Posted by: Dr. Grover B. Proctor, Jr. | 28 August 2018

Sorry, Ma-Ma, but Happy 122nd!

Even though she would not have wanted you to know it, today would have been birthday number 122 for my maternal grandmother — Bertha Gertrude Holland Hooks Edgerton.
(How’s THAT for a venerable, Southern name?!)

Bertha Gertrude Holland Hooks EdgertonShe was born on 28 August 1896 in the tiny town of Apex in Wake County, NC. She was always known to her children and grandchildren as very sensitive about her age. She would never discuss how old she was, and when grandchildren came along, she absolutely forbade being called “Grandmother.” So the name “Ma-Ma” was adopted, and that’s how we grandchildren all knew her.

So sensitive was she about her age that she even let it be known she didn’t wish the year of her birth to be engraved on her tombstone. As such, absent any official or written family records, there was for many years general uncertainty in the family as to when she was actually born.

When I finally began the ardent study of my family history, one of the first great finds I made was in the 1900 Census. There, with no ambiguity, it showed that Ma-Ma was born in August 1896. So exactly when did she become coy about her age?

1900 Census

The 1900 Census, showing Bertha’s birth date as August 1896.

That sensitivity about her age may have started at the time of her marriage to the 22-year-old Bennett Hardy Hooks. On their 1912 marriage license, she gave her age as 18, when she was in fact 16 years old. The official Wake County Marriage Registry shows her age as 16 (which confirms her birth in 1896); so we have to wonder: was that corrected later?

When her first child Mary Louise was born, 13 months later, Bertha was asked her age “at last birthday,” and she gave it as 17 (also correct based on the 1900 Census record).

However, 2 years after Mary Louise was born, at the birth of Alma, Bertha gave her age as a year older than she really was. By the time Edna Ruth (my mother) was born, 9 years after that, the age she gave was once again correct.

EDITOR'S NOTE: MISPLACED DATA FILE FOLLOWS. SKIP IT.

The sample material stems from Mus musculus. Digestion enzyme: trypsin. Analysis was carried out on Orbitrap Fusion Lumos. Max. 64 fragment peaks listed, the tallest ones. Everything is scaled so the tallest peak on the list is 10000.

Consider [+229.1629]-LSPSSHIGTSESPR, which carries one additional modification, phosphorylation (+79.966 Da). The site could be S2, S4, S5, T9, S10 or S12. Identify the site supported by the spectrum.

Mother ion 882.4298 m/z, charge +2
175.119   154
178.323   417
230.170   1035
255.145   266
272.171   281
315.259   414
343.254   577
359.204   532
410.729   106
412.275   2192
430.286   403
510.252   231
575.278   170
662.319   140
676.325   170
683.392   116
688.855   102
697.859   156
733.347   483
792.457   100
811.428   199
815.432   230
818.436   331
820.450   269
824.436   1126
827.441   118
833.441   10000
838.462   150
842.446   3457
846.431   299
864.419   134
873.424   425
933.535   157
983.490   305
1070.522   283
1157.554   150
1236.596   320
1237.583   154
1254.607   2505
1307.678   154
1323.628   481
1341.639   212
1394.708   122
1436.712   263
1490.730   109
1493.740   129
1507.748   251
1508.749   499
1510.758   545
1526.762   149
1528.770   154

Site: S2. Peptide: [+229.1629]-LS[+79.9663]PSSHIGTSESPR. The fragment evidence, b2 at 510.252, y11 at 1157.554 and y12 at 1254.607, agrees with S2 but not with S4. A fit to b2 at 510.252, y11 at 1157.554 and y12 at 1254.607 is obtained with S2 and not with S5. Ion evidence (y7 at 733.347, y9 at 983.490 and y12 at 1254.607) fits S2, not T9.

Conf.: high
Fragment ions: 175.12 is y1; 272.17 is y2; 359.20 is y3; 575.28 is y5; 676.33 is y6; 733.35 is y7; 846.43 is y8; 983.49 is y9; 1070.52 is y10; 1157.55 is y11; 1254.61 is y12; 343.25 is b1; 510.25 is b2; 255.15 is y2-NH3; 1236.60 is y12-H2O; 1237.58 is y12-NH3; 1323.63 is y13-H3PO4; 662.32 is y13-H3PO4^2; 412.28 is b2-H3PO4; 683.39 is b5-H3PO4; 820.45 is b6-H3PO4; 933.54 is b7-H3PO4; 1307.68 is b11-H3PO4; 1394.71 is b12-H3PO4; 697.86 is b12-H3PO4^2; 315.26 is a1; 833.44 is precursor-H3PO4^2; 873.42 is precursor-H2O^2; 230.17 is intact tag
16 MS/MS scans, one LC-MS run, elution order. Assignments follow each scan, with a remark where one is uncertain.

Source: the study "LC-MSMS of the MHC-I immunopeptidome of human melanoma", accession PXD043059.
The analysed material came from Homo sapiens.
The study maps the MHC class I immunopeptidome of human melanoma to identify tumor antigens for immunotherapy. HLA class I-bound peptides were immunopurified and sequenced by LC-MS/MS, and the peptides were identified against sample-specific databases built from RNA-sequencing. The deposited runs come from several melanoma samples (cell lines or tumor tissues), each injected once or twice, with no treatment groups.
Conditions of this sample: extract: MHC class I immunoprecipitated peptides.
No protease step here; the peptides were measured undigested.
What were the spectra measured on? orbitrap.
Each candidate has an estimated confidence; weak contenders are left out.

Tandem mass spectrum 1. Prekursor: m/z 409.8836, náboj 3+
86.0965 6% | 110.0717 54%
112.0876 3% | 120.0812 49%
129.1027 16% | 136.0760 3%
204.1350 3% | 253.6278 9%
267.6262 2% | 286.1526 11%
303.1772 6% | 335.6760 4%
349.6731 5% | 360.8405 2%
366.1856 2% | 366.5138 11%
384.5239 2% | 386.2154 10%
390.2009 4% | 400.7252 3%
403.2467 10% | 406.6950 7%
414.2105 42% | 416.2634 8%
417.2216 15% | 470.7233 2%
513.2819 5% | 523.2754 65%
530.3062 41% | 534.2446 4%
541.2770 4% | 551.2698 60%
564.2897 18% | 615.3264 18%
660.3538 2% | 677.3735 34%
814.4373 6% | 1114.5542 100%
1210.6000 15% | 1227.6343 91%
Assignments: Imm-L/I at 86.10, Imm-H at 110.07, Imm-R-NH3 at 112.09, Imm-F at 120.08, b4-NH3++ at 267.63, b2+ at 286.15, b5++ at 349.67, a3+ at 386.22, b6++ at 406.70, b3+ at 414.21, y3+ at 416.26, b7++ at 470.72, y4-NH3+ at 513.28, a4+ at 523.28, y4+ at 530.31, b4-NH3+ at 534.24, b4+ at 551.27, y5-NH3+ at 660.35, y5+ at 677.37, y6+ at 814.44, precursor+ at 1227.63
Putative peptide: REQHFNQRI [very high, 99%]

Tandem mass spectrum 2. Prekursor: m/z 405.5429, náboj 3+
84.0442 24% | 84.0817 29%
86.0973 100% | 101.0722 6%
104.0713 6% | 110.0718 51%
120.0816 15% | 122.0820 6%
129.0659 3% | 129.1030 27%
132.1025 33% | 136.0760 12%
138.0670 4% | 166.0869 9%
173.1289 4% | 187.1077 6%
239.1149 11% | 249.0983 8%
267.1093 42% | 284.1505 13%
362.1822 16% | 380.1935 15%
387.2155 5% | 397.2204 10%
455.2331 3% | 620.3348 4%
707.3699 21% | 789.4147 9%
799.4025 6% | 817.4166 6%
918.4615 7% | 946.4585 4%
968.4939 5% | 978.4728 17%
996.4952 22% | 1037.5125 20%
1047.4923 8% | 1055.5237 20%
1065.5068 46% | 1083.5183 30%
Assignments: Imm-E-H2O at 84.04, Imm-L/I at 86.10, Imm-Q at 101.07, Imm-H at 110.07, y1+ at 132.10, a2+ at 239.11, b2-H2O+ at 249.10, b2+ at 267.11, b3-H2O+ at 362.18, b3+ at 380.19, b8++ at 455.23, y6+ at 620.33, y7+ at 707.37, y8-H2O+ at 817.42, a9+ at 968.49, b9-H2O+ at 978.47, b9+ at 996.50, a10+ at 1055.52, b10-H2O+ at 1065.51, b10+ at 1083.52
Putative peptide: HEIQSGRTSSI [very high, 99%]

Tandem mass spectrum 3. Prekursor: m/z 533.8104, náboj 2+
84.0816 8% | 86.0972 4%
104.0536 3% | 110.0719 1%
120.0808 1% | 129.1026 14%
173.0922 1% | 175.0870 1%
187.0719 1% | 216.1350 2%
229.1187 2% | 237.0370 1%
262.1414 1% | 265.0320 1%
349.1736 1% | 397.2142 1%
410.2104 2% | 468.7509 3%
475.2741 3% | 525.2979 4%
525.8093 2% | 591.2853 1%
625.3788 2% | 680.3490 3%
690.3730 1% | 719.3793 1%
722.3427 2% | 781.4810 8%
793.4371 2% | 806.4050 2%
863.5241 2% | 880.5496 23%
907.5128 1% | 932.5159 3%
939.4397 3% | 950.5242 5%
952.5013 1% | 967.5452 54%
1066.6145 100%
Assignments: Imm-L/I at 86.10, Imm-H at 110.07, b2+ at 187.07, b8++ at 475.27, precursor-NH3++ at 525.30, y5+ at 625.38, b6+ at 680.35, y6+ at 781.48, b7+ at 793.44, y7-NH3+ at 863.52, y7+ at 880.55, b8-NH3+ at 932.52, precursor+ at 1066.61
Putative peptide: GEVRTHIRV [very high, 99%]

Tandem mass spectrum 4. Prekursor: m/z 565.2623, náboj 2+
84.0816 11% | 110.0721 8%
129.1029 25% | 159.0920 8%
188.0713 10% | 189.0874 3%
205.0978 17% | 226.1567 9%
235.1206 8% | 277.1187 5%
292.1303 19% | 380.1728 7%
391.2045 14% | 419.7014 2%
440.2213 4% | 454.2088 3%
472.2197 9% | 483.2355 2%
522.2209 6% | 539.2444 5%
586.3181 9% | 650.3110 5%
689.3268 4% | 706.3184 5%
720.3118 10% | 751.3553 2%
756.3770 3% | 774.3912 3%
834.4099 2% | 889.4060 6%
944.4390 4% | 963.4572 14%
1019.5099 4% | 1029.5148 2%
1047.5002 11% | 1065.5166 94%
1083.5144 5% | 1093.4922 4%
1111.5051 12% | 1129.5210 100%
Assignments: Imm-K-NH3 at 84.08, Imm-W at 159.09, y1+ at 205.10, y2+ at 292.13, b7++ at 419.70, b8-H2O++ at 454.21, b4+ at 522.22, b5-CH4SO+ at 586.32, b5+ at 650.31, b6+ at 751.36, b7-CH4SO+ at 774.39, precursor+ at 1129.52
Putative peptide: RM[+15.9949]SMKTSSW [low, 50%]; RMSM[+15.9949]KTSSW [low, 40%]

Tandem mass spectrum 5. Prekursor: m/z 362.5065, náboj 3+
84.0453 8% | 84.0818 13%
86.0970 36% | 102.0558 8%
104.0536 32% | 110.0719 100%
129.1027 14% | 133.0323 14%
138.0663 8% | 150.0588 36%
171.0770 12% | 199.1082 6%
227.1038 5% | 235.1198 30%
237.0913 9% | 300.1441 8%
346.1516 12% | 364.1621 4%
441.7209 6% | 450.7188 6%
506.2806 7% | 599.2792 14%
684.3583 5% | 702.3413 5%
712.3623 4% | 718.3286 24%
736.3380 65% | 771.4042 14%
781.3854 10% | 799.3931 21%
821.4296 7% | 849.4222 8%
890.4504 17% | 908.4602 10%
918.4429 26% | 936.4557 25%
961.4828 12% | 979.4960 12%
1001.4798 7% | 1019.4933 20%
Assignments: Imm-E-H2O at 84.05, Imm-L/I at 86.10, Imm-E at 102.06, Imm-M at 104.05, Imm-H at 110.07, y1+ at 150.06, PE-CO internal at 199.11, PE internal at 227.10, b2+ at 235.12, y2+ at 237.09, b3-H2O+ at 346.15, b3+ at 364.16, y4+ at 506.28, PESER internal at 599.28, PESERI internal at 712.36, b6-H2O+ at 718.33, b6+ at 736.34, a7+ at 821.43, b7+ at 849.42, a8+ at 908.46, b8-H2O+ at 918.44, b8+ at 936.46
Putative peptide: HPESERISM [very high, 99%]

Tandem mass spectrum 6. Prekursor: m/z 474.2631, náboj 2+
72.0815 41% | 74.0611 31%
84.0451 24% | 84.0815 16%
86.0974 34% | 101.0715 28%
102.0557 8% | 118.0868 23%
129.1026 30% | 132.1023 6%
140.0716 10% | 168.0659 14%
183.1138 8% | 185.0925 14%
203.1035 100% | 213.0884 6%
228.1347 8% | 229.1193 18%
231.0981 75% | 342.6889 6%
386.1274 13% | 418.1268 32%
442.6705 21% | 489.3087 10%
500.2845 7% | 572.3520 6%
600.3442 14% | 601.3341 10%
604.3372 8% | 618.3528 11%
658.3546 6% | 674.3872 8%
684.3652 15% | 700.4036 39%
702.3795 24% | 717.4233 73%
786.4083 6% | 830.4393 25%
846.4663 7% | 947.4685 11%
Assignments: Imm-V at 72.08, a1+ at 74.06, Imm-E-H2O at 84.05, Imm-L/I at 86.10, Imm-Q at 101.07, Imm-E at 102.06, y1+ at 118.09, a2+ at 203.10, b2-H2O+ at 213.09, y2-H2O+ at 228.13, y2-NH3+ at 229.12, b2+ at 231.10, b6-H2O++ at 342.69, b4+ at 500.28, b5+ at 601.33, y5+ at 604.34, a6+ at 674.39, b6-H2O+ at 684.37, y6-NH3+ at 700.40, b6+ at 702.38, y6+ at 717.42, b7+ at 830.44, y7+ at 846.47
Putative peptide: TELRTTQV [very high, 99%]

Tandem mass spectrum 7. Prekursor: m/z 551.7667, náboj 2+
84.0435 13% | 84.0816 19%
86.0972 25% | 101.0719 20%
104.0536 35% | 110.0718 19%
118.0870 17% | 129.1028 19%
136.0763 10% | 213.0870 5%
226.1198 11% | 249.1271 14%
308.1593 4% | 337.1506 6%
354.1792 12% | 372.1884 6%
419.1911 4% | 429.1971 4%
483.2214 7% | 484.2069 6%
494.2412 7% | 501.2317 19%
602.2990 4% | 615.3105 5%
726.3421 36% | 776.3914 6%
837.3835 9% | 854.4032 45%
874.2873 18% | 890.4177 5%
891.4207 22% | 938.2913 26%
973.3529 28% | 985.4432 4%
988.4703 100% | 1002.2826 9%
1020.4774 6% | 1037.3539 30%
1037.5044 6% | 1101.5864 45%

Tragically, Bertha was widowed in 1929 by the death of Hardy Hooks at the age of 38. She was alone, 33 years old, with four children ages 4 to 15 to support and with just a sixth-grade education.

Her oldest child, Louise, quit high school and became a stenographer in an Apex doctor’s office, and Bertha became a domestic, cleaning other people’s houses, in order to put food on the table and to pay the $5 a month rent on their house on Hunter Street. (In the 1920 Census, Hardy Hooks and family were shown renting a house on Hunter Street, so in 1930 the family was probably living in the same house.)

Hardy, Bertha, & Harold

Hardy Hooks, Bertha Holland, and Harold Edgerton

Sometime after 1930, she met the handsome new butcher in town, Harold Edgerton, and in November of 1933 (Thanksgiving Day), they were married. In the early 1930s, it would not have been unusual for Ma-Ma to call him “Mr. Edgerton,” and in fact, she did. What’s interesting is that until the day he died, 35 years after they were married, she continued to call him “Mr. Edgerton.”

There was initially some push-back and resentment from Bertha’s children about this “new daddy.” But over time, his sweet demeanor and unconditional love for his new family won everyone’s heart. So to us grandchildren, it was just natural to call this wonderful and loving man Pa-Pa, and in fact we did.

Though the last years of her life were beset with myriad debilitating medical issues that forced her into a nursing home, she bore up as well and feistily as she could manage. Ma-Ma lived to be a venerable 95 years old and died in 1991.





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